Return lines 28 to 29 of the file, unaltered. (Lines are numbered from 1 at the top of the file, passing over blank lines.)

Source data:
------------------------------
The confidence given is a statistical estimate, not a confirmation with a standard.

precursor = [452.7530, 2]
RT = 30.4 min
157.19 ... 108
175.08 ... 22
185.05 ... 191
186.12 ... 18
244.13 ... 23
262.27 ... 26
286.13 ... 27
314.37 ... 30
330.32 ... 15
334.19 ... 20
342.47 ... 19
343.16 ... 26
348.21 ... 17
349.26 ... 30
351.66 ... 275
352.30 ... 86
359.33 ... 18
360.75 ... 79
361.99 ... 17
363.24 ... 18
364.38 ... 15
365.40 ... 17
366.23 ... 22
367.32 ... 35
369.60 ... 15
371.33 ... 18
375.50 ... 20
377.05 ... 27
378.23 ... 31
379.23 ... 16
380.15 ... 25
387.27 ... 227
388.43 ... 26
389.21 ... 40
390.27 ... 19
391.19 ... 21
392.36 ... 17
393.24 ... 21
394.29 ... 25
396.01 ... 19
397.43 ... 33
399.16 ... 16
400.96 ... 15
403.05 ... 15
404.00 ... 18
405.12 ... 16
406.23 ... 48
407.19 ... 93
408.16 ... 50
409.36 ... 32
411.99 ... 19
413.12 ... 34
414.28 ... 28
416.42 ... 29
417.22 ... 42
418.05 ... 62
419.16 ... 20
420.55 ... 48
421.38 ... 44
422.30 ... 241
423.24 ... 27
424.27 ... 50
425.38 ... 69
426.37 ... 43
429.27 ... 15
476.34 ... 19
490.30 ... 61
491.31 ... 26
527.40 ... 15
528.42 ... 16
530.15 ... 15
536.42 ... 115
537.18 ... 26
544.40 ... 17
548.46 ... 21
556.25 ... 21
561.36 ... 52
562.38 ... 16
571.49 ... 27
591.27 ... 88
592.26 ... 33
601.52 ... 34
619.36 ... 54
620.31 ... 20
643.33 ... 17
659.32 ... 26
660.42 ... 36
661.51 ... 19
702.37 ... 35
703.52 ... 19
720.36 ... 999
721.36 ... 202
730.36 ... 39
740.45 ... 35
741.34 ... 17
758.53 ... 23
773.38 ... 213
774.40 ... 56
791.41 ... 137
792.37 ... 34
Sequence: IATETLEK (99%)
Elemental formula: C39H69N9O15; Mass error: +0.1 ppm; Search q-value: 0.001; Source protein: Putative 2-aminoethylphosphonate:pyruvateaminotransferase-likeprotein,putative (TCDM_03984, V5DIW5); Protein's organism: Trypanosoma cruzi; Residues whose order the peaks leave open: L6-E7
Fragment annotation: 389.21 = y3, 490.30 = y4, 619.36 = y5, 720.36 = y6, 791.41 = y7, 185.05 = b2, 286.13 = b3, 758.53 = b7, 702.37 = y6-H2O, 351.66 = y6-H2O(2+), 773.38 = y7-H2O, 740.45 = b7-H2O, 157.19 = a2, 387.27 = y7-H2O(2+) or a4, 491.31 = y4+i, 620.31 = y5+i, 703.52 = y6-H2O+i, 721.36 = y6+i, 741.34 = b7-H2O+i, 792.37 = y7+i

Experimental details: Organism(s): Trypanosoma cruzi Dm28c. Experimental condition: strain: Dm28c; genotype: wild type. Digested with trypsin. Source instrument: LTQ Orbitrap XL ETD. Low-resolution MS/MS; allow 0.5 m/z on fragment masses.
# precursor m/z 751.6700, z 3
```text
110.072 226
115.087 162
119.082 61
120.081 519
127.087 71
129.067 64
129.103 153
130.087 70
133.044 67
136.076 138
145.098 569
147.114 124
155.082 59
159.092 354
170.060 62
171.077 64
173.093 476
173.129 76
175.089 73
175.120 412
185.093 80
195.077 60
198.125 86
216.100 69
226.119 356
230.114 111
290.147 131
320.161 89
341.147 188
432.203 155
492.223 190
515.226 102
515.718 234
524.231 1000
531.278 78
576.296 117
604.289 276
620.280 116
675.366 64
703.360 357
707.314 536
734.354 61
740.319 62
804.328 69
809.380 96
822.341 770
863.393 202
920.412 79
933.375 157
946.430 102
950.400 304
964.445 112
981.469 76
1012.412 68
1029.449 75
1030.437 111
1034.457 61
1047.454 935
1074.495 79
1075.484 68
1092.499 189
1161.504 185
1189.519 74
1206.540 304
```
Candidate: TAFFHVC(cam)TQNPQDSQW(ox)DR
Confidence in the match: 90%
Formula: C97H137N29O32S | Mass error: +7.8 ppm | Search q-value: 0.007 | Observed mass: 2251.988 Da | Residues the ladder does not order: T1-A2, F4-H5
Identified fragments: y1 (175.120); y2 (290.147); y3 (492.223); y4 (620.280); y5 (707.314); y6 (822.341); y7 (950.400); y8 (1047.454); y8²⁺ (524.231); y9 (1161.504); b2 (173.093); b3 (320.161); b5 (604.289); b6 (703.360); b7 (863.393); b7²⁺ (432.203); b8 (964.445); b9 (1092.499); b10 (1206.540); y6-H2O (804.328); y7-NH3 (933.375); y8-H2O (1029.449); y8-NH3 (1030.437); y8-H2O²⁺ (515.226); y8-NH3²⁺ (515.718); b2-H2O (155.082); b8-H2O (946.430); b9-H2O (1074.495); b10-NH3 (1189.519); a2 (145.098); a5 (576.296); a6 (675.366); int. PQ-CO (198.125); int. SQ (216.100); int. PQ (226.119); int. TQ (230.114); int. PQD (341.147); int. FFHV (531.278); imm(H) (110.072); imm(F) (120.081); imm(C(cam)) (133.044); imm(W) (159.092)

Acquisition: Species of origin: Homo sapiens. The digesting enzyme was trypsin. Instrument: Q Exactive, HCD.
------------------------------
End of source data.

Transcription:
369.60 ... 15
371.33 ... 18